Students march on the campus of the University of California, Santa Barbara, on May 24 during a candlelight vigil held to honour the six victims of a mass killing in Isla Vista, Calif. The shooting, by a man who said it wasn’t fair for women to take interest in other men and exclude him, prompted an online uprising against the misogynistic actions of gunman Elliot Rodger and many other men.
"A man murdered seven people because women did not seek interest in him" is a phrase I never thought I would hear in my life.
On May 22, Elliot Rodger posted a video online of him explaining his plan to murder every girl in "the hottest sorority on campus." He declared that it was not fair for women to take interest in other men and exclude him.
A day later, Rodger’s so-called "Day of Retribution" commenced. He proceeded to take the lives of six innocent students and injure 13 others near the campus of University of California, Santa Barbara, before taking his own life by shooting himself in the head.
Upon hearing this tragic story, millions of men and women took to social media and started an online uprising. The hashtag #YesAllWomen gained more than a million tweets over a week. Men and women of different ages expressed their feelings toward the misogynistic actions of Rodger and many other men throughout the world.
These powerful tweets shared stories of sexual abuse and harassment, as well as prejudice toward women, leaving women immensely inspired.
Our very own city of Brandon participated in this time of empowerment; countless young women shared tweets of their thoughts on these events or simply fought back against misogynistic comments or actions in the community. Many of these posts gained respect not only in our community, but from others around the country as well.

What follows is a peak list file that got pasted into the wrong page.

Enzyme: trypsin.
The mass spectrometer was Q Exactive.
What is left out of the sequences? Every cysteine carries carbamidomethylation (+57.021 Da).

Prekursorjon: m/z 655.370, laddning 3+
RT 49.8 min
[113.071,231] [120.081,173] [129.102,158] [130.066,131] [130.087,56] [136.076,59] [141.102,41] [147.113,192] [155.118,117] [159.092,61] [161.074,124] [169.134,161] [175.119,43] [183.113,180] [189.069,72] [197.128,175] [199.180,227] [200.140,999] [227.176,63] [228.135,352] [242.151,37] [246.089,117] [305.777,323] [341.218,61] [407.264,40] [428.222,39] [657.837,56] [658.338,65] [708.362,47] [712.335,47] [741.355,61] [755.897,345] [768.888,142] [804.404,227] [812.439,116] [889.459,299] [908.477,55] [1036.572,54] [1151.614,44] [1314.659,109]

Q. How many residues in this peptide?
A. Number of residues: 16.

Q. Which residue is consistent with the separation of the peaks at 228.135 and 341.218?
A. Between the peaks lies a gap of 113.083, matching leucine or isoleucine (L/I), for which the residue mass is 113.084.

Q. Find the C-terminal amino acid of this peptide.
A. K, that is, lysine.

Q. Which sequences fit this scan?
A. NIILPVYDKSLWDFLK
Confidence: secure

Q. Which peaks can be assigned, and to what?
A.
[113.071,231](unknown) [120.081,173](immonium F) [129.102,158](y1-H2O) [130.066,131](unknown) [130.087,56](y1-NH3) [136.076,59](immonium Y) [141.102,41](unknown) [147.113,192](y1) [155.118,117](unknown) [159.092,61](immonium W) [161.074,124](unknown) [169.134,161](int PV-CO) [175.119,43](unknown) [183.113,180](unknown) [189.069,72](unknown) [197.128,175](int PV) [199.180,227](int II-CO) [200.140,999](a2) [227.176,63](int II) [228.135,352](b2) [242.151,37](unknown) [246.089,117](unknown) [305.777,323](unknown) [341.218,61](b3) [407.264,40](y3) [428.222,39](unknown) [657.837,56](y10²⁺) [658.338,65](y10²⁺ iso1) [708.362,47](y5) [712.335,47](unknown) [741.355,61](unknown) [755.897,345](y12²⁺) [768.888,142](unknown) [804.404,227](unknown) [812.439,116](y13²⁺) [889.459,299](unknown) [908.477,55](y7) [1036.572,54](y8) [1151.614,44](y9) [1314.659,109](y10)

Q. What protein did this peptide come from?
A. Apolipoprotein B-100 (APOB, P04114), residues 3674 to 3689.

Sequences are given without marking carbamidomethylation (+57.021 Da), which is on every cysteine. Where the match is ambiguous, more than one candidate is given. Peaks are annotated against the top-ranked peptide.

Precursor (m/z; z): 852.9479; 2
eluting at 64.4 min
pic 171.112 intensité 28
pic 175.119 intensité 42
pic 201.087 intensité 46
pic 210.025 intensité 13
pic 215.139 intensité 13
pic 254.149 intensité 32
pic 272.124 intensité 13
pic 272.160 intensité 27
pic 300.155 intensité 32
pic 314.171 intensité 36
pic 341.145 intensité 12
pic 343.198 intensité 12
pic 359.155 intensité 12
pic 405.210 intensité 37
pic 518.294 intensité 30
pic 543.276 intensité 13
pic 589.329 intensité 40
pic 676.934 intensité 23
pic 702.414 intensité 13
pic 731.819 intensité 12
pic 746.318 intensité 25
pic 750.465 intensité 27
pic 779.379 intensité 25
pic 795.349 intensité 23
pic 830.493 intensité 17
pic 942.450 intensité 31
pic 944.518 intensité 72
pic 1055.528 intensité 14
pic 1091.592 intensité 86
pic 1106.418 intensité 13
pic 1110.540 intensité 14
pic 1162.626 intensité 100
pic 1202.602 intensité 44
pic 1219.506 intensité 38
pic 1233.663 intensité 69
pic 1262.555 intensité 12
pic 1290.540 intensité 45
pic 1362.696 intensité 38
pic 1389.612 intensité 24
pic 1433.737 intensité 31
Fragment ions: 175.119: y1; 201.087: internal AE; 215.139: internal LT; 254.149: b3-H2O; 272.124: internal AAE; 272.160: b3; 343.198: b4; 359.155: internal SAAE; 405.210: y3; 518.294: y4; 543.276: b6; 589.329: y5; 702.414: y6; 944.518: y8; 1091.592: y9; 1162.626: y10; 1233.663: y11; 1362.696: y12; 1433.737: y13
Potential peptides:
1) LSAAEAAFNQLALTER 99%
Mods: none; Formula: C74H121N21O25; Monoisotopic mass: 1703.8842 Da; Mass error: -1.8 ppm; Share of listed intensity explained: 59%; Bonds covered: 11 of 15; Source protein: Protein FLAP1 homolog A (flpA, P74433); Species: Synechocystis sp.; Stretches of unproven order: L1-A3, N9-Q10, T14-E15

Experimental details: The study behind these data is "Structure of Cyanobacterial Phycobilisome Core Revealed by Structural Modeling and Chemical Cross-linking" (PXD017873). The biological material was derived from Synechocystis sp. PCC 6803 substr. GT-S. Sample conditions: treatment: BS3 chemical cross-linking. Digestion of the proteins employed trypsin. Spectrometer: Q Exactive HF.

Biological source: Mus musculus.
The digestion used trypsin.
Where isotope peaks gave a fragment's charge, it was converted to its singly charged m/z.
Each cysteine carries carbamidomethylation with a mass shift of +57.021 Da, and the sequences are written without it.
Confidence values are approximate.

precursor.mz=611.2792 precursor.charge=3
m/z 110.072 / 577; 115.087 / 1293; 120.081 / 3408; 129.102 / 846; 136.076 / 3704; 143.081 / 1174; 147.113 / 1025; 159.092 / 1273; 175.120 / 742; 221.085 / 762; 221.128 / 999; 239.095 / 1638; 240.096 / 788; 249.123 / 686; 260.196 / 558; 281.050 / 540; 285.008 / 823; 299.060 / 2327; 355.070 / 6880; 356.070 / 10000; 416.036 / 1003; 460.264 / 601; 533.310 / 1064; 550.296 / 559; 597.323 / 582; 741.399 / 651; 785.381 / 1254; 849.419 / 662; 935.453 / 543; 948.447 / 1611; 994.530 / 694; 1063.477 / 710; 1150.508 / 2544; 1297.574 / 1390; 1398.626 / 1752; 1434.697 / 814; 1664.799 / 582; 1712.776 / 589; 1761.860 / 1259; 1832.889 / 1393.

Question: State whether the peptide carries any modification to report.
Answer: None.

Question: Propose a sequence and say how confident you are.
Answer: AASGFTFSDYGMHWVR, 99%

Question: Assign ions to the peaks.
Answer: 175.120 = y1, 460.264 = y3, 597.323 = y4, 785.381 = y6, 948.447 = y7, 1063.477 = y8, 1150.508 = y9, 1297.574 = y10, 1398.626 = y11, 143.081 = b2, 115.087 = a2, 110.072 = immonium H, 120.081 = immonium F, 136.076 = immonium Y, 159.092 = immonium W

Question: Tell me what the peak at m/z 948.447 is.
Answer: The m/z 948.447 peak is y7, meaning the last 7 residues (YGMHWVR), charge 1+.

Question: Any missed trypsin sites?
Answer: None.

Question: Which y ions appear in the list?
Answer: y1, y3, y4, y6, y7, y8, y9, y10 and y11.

Multiple celebrities, including Lena Dunham, James Van Der Beek and Gabourey Sidibe, supported the movement, in addition to sharing personal stories and experiences.
It is definitely not surprising how much support this hashtag has received. More people globally are calling for women to be treated equally, not differently because they are not a "dominant member" of society.
Judging by the amount of tweets and strength demonstrated by the female gender, most would agree that women are certainly capable of being on the same level as men.
Other horrific events that made this movement far more crucial were those in foreign countries. A young Pakistani woman, who had chosen to marry the man she truly loved, was stoned to death by her own family because she did not marry who they chose. If this does not enrage you, this next story will. Two young Indian girls, aged 14 and 15, were kidnapped, then sexually abused, and finally, hung from a tree for the public to see.
These two gut-wrenching events represent only a fraction of what happens every day in all countries. With the movement spreading worldwide, rape awareness is becoming more prominent. Countless individuals often forget that even though women are being taught how to protect themselves against sexual abuse, men are not being taught how to respect women. Certain males must realize that they are not entitled to be with a woman, and if that woman says no, then no is the final answer.
It is quite disheartening that in order for the world to come together in this sort of way, something awful like a shooting has to happen. In a perfect world, everyone would fight together to help end rape culture, but sadly this world is far from perfect.
In all honesty, saying that #YesAllWomen will change a lot for women and eliminate misogynistic remarks, is sadly far-fetched. But what the hashtag will do is raise awareness for both men and women that treating each other with equality is critical.
» Dylan Peyachew is a Grade 10 student at École secondaire Neelin High School.
Republished from the Brandon Sun print edition June 9, 2014